We lived in one half of Sarah’s 150-year-old farmhouse. When she was a child, her family had lived in the other half while another family rented this one. Later, her father gutted the other down to studs, and her family lived in this half while he did the work. Then he left.
From outside, you couldn’t tell one half was gutted. Thirty-six new windows hung below a newly shingled roof, the whole place wrapped like a present in white Tyvek, no siding. Sarah’s father had renovated the side we lived in: an upstairs, a downstairs, hardwoods, doorways set in beveled oak casings. But open the door from the living room, and you were in cold and dark and original beams, the stripped trunks of old oaks hanging in the foyer like petrified wood. The air on that side smelled of earth, as if this section of the house grew in that spot, rooted up into its floorboards and joists. The side we lived in smelled like lemon Pine-Sol and cannabis.
Sarah had been born in the house, pulled into this world by an Iroquois midwife. This happened in the half we didn’t live in. The bathroom where she was born, and the bathtub she had been born in, no longer existed.
Sarah was twenty that fall, and I was twenty-two. We'd known each other for a little over a year: my senior year in college and the summer afterward. The house sat five miles from a gas station or grocery store and twenty from Syracuse, where I'd grown up with neighbors and fences, passing city buses, streetlamps, the steady hum of city. At her house, we were alone.
When a car drove by in the middle of the day, which was rare, we stopped and watched like traffic cops. The dog would bark. Some motorists waved to us, a country custom, and when they did, Sarah waved back. I could never get around to it. When a car went by in the middle of the night, I woke as if we were being attacked. When she refused to lock the door, saying it had never been locked, ever, the key nonexistent, I resolved to adjust.
That fall, the fall when we fell in love, she dreamt about the house and the bathroom, and often about the whole house, a dreamworld of rooms and stairs and doorways—though in her dreams, like most people’s dreams, it was both her house and not her house. Houses are common figures in dreams. Jung dreamt of wandering his house (though not his house) when he famously abandoned Freud’s mentorship. The concepts he drew from his dream informed his idea of the collective unconscious.
We drew nothing from Sarah’s dreams; she had lived in the house her entire life, so why wouldn’t it permeate her unconscious? In the mornings she narrated her dreams as if we’d been separated for a long time. She dreamt with astonishing vividness. Sometimes her account took twenty minutes, but unlike the dreams of everyone else I’d met, they were not tedious and abstracted and impossible to sit through. Her dreams were often thrilling: ripe with suspense, populated with villains and cryptic symbols and the shapes and shadows of the house I’d come to share. All her dreams ended with, “And then I woke up.” Mine ended with, “Then I don’t remember.” The difference between her dreams and mine was like the difference between sketches on a napkin and the movie The Shining on a high-definition TV. Hers were so lucid that sometimes she’d be cold to me for two days, finally divulging that I had done something awful in a dream: cheated on her, victimized someone, burned down the house. The time it took her to shake it off disturbed us both.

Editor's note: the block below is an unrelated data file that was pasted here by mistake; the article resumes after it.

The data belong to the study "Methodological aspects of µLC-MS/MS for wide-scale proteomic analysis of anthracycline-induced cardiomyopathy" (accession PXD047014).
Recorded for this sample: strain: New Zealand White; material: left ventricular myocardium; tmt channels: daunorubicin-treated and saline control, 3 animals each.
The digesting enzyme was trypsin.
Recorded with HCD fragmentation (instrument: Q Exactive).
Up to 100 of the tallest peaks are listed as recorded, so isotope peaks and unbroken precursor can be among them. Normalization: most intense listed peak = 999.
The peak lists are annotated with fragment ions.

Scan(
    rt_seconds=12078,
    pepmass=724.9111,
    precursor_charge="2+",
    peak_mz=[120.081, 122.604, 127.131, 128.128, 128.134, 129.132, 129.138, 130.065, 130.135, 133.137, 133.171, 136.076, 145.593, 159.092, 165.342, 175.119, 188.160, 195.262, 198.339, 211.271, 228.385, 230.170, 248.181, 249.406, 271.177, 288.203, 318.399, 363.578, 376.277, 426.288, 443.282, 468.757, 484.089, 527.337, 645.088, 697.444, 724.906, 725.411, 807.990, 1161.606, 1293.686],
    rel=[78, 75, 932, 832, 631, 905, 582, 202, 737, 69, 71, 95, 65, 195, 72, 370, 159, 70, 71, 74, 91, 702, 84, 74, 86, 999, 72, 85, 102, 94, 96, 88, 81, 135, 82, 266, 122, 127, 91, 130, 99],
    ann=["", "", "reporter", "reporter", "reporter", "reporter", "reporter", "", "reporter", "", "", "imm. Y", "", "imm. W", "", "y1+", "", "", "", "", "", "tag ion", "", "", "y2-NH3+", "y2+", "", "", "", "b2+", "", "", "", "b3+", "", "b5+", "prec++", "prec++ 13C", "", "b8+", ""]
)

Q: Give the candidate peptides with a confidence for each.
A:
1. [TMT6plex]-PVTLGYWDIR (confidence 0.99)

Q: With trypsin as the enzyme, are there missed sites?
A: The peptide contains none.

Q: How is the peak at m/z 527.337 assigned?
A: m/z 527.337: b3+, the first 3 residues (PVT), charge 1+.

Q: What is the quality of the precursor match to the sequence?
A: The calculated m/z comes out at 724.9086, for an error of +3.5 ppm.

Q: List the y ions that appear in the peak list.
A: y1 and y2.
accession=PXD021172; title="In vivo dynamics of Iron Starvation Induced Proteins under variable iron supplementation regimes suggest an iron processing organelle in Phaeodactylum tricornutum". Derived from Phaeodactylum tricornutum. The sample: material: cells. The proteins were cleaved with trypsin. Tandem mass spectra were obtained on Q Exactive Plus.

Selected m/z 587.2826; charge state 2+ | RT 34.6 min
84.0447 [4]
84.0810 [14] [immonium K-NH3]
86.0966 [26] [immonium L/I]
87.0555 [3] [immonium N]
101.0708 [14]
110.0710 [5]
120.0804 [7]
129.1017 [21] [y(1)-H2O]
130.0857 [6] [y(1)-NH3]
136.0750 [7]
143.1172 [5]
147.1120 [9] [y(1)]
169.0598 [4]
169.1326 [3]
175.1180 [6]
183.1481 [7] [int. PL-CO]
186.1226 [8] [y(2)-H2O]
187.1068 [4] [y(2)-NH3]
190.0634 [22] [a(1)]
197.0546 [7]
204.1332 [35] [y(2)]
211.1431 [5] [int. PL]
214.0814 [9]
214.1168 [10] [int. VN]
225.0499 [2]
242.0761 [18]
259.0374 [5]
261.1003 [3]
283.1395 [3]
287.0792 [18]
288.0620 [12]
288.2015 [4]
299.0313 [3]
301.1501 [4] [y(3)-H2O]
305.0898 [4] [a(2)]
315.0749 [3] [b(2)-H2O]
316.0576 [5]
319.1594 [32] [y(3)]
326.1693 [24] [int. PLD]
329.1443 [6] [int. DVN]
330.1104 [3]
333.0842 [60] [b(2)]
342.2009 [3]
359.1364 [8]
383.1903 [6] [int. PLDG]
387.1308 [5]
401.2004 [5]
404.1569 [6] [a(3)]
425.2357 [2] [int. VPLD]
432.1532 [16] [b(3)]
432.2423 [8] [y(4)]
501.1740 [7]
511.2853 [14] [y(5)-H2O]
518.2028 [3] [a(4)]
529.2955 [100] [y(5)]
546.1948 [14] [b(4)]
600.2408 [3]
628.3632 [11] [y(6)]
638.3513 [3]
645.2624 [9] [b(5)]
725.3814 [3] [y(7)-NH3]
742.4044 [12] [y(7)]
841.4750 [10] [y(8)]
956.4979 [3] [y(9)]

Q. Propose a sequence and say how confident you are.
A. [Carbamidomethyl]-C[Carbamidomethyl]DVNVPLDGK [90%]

She had moods that portended misfortune. She’d say things like, “I have a bad feeling about this,” and then suddenly you had a bad feeling about this, and then eventually you would know why, after you’d gotten stuck in the snow, or missed an appointment, or run out of gas.
But Sarah was also smart and open and charming, poised in some strange equilibrium: one part resistant to understanding, the other part bright and constant. She was kind in a way that reminded you what kindness actually was, rooted in a fundamental compassion. She was kind to the bugs I wanted to kill, and to strangers whose talking revealed their narcissism, or remarkable dullness, or psychosis. She was patient. Her kindness seemed, though she herself was not, religious. It had a calm and an easygoingness that made people surrounding her seem neurotic. All my friends became her friends in a short amount of time. She pulled my family into her orbit.
Her humor came easily—dry, full of inside jokes and belly laughs and small ironies. Around that time, the fall and winter of 2004, it was peppered with lines from Chappelle’s Show, a sketch comedy program starring the comedian Dave Chappelle, which we’d been watching nonstop. Watching Chappelle’s Show was most of what we did in the house. It’s probably most of what we did as a couple. “What’d the five fingers say to the face?” she’d ask, doing Dave Chappelle doing Rick James. “Slap!” We did that and took walks, and ate takeout that required a twenty-minute drive.
I see myself at this time, at dusk with her, sitting in the backyard with gin. We’re talking, facing the stand of maples behind the house and the unsown field behind them. The deer wander, smokelike, in the distance. She watches the trees and fields and approaching darkness and smiles at something I’ll never know. She’s gone, in the world but not of it, for a stretch that is both comforting and bewildering to me. I try to ignore my bewilderment. I listen to the breeze. “What’d the five fingers say to the face?” she’ll finally ask, coming back to me.